Second, the king must belong to God’s people.

“He must be from among your own brothers. Do not place a foreigner over you, one who is not a brother Israelite” (Deuteronomy 17:15). Again in Acts 6, church members are told that they are to choose leadership from among the number of believers (6:3). The church is not to depend on the sponsorship of famous names; it is to find its resources from within the body of believers. God’s people should look for leaders who have proved themselves in the local church.

Third, the king must exercise faith.

“The king, moreover, must not acquire great numbers of horses for himself or make the people return to Egypt to get more of them” (Deuteronomy 17:16). Chariots and horses were the key to Egypt’s military power. Israel had never enjoyed these resources. All of their fighting had been done on foot, and their victories had been given by God. Now God was telling the people, “If you have a king, then I do not want him building personal security by making alliances with My enemies.”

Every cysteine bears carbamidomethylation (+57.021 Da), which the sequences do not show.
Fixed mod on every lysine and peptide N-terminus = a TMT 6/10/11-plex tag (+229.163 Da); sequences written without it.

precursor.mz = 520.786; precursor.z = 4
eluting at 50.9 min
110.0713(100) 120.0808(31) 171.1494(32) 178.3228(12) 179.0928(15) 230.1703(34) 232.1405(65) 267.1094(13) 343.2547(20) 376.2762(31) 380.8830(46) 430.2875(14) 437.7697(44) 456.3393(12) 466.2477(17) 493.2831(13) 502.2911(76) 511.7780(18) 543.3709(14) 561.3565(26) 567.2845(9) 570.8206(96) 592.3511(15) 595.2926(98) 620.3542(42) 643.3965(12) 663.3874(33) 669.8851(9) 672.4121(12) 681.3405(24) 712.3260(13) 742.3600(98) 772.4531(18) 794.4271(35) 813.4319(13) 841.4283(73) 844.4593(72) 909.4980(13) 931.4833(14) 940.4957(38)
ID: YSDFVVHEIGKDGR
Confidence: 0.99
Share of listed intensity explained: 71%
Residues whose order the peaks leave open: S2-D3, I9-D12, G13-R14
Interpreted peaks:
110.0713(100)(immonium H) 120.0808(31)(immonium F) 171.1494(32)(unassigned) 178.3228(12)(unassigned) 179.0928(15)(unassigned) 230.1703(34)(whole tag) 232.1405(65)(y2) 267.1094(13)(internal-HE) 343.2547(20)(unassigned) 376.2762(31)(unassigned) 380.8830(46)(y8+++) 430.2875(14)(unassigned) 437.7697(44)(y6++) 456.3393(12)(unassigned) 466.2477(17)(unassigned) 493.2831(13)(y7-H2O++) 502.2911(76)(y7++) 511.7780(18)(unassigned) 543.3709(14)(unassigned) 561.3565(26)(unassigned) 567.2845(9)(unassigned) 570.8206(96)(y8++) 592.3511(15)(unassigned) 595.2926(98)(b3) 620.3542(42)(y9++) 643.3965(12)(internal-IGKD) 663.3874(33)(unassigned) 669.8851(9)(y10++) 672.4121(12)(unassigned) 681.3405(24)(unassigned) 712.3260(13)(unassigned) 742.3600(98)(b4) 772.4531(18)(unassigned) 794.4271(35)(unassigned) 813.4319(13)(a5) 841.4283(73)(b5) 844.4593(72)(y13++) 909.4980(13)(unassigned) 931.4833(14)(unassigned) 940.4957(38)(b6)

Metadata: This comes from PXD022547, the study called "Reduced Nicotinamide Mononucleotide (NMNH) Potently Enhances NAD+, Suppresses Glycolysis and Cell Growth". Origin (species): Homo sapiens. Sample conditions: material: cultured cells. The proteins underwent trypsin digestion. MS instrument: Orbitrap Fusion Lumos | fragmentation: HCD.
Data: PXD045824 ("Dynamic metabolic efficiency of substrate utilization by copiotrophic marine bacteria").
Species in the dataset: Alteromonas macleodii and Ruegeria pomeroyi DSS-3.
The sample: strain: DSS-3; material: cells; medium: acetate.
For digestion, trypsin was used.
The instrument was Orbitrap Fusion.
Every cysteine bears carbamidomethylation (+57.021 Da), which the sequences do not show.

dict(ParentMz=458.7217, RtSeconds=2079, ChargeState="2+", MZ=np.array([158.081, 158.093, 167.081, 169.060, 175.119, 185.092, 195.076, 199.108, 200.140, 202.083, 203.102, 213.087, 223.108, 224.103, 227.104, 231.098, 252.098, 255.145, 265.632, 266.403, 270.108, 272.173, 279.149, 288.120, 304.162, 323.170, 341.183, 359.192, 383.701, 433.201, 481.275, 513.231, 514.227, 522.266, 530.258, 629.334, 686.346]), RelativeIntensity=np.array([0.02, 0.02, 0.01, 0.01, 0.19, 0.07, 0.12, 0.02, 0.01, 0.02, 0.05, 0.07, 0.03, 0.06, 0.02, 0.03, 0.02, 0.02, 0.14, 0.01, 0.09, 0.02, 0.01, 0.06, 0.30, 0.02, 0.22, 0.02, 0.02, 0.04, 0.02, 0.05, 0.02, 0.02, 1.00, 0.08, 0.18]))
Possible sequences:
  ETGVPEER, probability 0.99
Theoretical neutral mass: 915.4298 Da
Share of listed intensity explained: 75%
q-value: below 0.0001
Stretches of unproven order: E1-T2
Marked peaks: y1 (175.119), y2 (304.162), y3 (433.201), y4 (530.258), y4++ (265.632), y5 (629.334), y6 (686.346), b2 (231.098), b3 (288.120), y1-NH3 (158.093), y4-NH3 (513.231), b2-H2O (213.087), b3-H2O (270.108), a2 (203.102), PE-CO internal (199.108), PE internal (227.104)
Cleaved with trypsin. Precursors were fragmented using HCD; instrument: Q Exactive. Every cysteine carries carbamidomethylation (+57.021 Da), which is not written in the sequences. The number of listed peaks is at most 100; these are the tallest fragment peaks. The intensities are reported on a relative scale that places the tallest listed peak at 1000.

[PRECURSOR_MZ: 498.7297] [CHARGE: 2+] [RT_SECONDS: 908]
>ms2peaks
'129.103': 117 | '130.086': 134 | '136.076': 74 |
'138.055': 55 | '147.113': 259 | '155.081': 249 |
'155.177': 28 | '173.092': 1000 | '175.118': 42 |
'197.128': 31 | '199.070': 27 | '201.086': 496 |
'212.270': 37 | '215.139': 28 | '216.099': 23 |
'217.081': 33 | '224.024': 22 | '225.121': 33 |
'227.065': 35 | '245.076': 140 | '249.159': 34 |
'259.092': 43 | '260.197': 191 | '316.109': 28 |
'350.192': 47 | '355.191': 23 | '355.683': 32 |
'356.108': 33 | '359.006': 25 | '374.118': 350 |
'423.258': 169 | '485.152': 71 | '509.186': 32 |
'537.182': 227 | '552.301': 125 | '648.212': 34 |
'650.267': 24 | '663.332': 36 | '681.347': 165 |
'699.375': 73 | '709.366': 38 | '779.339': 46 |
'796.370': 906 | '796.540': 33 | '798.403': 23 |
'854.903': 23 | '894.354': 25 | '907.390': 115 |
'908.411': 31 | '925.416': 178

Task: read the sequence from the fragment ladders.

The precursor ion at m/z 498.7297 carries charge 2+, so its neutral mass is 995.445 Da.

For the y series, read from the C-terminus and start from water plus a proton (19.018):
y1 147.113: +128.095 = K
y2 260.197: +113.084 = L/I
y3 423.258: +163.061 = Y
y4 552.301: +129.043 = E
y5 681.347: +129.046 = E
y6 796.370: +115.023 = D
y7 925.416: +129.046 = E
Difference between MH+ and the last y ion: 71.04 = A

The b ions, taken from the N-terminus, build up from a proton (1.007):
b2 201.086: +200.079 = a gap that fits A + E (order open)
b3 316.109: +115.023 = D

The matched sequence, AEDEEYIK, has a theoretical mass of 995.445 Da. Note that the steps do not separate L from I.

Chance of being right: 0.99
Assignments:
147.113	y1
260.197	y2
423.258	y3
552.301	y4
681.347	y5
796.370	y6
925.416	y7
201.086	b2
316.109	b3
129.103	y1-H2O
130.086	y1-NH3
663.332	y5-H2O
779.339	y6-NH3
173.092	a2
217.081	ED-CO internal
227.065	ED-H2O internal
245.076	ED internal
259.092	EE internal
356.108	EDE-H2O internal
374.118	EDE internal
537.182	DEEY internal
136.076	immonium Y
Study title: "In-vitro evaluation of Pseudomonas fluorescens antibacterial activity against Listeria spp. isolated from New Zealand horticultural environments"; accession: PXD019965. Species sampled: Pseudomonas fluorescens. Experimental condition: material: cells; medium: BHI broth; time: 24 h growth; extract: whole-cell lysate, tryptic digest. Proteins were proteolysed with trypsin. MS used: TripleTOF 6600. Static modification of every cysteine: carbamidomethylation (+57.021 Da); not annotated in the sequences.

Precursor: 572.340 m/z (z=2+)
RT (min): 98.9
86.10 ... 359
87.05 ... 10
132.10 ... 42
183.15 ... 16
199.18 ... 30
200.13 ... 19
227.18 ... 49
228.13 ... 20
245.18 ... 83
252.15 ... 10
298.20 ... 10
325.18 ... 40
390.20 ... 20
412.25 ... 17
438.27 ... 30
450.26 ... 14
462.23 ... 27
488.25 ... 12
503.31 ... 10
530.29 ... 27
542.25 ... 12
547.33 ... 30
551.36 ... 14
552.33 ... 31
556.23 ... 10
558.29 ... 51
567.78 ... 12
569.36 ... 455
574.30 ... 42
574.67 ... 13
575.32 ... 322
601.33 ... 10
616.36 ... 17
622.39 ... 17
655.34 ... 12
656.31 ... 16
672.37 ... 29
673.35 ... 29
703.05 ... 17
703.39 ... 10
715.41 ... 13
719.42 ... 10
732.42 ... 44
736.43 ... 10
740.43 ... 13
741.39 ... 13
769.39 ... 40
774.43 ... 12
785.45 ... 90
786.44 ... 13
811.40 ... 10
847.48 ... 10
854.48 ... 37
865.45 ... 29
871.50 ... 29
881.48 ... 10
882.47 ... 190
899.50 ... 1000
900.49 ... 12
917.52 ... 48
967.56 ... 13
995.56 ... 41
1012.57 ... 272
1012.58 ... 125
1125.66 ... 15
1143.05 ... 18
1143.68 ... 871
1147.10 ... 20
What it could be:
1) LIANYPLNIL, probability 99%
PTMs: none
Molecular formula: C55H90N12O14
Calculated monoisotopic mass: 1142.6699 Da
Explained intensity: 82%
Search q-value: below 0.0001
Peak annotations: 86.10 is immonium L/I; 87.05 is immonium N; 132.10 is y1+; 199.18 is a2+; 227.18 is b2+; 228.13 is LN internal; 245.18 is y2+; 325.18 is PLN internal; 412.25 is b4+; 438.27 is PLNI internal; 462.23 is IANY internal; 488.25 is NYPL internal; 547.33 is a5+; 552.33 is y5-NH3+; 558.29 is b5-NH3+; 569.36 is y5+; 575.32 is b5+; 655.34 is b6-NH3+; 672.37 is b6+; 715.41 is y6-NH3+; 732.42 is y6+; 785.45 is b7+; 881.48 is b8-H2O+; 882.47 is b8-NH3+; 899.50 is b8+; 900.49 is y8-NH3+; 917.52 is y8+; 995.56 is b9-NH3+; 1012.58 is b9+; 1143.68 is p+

The king is to model faith. He is to put his trust in the living God. When the church appointed the first deacons, they chose Stephen because he was “a man full of faith” (Acts 6:5). Leadership among God’s people must always be in the hands of people who know how to trust in the living God.

Fourth, the king must be loyal.

“He must not take many wives, or his heart will be led astray” (Deuteronomy 17:17). The same principle is reflected in the New Testament: The elder must be “the husband of but one wife” (1 Timothy 3:2). In Old Testament times it was common for kings to seal alliances with marriages. God said, “Don’t do that.” Today, a Christian leader’s loyalty to God will be expressed in his loyalty to his wife.

Fifth, the king must be ready for sacrifice.